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'Hawkeye: Private Eye' TPB Review

Comic Books

‘Hawkeye: Private Eye’ TPB Review

‘You like to make your own fun, don’t you?’

Basically, I want to be Kate Bishop’s best friend. Let me just start off by saying that, in case you were wondering how positive this review was going to be.

But I suppose I can elaborate. This release collects the first twelve issues of Hawkeye from Kelly Thompson, Leonardo Romero, Michael Walsh, Jordie Bellaire, and Julian Totino Tedesco, which covers Kate Bishop’s move to L.A. and the start of her very own detective agency (license pending).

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This book was an absolute blast, primarily because of how strong the lead character is. Kate has had a bit of an issue stepping out of Clint Barton’s shadow (especially since the dude came back to life and stopped dressing like a ninja), but this series tackles that notion head-on. By sending the character out on her own, there’s much less of a feeling that she has to make nice with the other heroes if she doesn’t want to.

'Hawkeye: Private Eye' TPB Review
Marvel Comics

The thing about Kate Bishop is that she’s not interested in the big space battles or the evil dragons of the world (though she’ll still throw down with a dragon or two if given the chance). Her concern is for the little guy. And besides that, her concerns include paying her rent on time, finding time to pay attention to her new friends, and remembering to pick up more frozen peas to put on a particularly nasty battle bruise.

In other words, Kate is us. Sure, we may not all have supervillain dads (and if you do, please alert your local sassy superhero), but the point still stands. At the end of the day, Kate is just trying to get by and be happy. It’s not always easy to do for those of us who don’t have to deal with superpowered enemies, but we manage and so does Kate. With a little help from our friends.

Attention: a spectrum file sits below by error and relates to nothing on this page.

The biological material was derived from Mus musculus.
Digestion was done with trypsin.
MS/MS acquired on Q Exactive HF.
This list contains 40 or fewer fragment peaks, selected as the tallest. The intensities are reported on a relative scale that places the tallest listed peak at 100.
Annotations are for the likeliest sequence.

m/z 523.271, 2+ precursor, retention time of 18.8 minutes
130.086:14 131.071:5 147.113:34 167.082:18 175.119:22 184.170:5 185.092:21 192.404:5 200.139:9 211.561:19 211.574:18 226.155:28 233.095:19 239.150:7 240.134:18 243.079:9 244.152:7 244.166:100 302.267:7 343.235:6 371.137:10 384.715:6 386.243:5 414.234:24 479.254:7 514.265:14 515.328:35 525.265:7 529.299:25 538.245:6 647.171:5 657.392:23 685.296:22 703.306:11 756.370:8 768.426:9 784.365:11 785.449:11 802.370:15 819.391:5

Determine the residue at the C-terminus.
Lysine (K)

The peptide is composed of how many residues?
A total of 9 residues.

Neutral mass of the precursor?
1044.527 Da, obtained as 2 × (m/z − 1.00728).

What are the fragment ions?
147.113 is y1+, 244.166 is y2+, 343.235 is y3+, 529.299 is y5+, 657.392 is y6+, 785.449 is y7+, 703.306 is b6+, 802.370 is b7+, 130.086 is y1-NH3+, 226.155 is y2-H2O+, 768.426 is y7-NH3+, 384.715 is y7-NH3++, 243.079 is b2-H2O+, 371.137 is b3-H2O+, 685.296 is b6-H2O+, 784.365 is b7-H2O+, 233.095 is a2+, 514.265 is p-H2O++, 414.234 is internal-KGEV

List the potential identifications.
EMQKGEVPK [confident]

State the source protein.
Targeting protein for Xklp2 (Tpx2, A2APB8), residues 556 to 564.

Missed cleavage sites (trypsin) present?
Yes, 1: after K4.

She fights for truth and justice, but also validation and respect. She’s not just the lady version of Hawkeye, she’s friggin’ Hawkeye. And she’s allowed to prove that time and time again here, taking on cases for scared college students and still finding time to team up with Jessica Jones and wreck some monsters.

Speaking of Jessica Jones, the team up between these two forms the basis for one of the more fun arcs of the book, as Kate follows along and takes notes from the Marvel Universe’s best superhero-turned-P.I. These notes include such gems as “Stakeouts are actually boring” and “Suits are dumb.” It’s a really fun time, is what I’m saying.

It also gives us a window into why Kate is such a great character. At one point, Jessica asks, ‘You like to make your own fun, don’t you?” Kate replies that she does, which is almost the perfect way to describe Kate Bishop. Even after all the terrible things she’s seen, she doesn’t see the point in putting more negativity in the world, preferring to work it out through quips and perseverance.

'Hawkeye: Private Eye' TPB Review
Marvel Comics

The action scenes are beautifully illustrated, with several scenes depicting the lightning quick way that Kate makes her way through a space, hopping on baddies and planning her next move before she’s finished pummeling on her last henchman. And of course, there are Kate’s facial expressions, which are always somewhere comfortably between plucky and badass.

The flashbacks that pop up frequently in the last third of the book are also well done, trading the normal sepia of such sequences for a Hawkeye-appropriate purple and white color scheme. It’s a clever choice that smoothly transitions the reader into a flashback without the need for a caption or title card.

This is a wonderfully quick read, with each issue giving us so many clues to each case that it rewards repeat reads. You don’t have to know everything about Kate’s backstory to dive in and enjoy it. The wonderful thing about detective stories is that exposition is so ingrained in the dialogue and the very nature of these tales that it never feels clunky when Kate fills us in on a piece of her history.

My only knock on this collection is that there isn’t enough of it! The series ran for four more issues after this, so the Kate fan and completionist in me really wish they were collected here. Still, this is a highly recommended collection for fans who loved this series and for new readers who need a primer on Kate before she joins the MCU.

'Hawkeye: Private Eye' TPB Review
Hawkeye: Private Eye
Is it good?
The first twelve issues of the best Kate Bishop story ever, all in one place? If you don't want to read this, then we can never be friends. Highly recommended for fans of adventure and sass.
The humor and the drama all work perfectly, thanks to Kate's character being so well-defined and relatable
The action sequences are exhilarating and cleverly illustrated
Kate's attitude is infectious — this book will literally make you happy while reading it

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